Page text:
Moderate sodium consumption won’t increase health risks, including heart disease, according to an international study.
New research shows that for the vast majority of individuals, sodium consumption does not increase health risks except for those who eat more than 5 grams a day, the equivalent of 2.5 teaspoons of salt. Fewer than 5 percent of individuals in developed countries exceed that level.
Researchers from 21 countries, who published their findings in the journal The Lancet, found that it’s only a risk if someone eats more than 5 grams of sodium a day. And even if that amount is exceeded, and health risk can be virtually eliminated with the addition of fruits, vegetables, dairy foods, potatoes and other potassium-rich foods.
“There is no convincing evidence that people with moderate or average sodium intake need to reduce their sodium intake for prevention of heart disease and stroke,”
– Co-author Dr. Martin O’Donnell, a researchers at the Population Health Research Institute of McMaster University and associate professor at Hamilton Health Sciences in Canada, said in a press release.
The study followed 94,000 people, aged 35 to 70, for an average of eight years in communities from 18 countries around the world, and found there is an associated risk of cardiovascular disease and strokes only where the average intake is greater than five grams of sodium a day.
China is the only country in the study where 80% of communities have a sodium intake of more than 5 g/day. In the other countries, the majority of the communities had an average sodium consumption of 3 to 5 grams a day (equivalent to 1.5 to 2.5 teaspoons of salt).
“Only in the communities with the most sodium intake — those over 5 g/day — which is mainly in China, did we find a direct link between sodium intake and major cardiovascular events like heart attack and stroke,”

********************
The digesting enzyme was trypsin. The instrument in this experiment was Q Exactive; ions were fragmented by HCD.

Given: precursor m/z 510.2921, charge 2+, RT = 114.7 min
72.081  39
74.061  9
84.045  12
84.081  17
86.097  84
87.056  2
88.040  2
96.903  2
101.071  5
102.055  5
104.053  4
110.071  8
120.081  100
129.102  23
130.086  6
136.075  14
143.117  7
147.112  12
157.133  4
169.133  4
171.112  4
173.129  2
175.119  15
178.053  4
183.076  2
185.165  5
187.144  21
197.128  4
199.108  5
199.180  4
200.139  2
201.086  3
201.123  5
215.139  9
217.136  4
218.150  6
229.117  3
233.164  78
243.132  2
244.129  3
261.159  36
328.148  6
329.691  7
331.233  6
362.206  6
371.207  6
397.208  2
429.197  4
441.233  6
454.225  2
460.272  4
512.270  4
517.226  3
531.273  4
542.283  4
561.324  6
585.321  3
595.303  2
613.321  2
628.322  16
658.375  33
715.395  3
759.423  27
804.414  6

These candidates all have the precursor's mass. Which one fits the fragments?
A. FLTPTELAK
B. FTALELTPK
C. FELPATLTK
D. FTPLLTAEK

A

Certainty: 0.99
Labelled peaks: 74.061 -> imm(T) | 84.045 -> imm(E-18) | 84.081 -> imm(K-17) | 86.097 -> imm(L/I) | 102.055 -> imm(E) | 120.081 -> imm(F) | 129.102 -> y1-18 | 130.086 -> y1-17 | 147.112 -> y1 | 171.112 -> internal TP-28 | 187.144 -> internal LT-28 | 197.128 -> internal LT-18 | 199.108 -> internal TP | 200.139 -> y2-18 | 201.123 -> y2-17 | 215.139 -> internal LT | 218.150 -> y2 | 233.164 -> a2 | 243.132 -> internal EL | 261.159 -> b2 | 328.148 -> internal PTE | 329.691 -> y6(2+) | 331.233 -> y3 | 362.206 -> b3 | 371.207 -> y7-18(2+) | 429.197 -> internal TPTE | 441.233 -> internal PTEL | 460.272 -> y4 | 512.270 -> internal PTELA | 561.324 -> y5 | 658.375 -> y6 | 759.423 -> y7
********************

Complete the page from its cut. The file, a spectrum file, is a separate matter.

“In communities that consumed less than 5 g/day, the opposite was the case. Sodium consumption was inversely associated with myocardial infarction or heart attacks and total mortality, and no increase in stroke.”
“We found all major cardiovascular problems, including death, decreased in communities and countries where there is an increased consumption of potassium which is found in foods such as fruits, vegetables, dairy foods, potatoes and nuts and beans.”
– Lead author Dr. Andrew Mente from the Population Health Research Institute of McMaster University and Hamilton Health Sciences and colleagues.
The results are a bit controversial, since there is plenty of research that shows salt intake is associated with high blood pressure, and countries like Japan and the United Kingdom that have managed to reduce their average intake have seen corresponding drops in rates of strokes. But most previous studies relating sodium intake to heart disease and stroke were based on individual-level information, according to Dr. Martin O’Donnell, adding that:
“Our findings demonstrate that community-level interventions to reduce sodium intake should target communities with high sodium consumption, and should be embedded within approaches to improve overall dietary quality,” O’Donnell said. “There is no convincing evidence that people with moderate or average sodium intake need to reduce their sodium intake for prevention of heart disease and stroke.”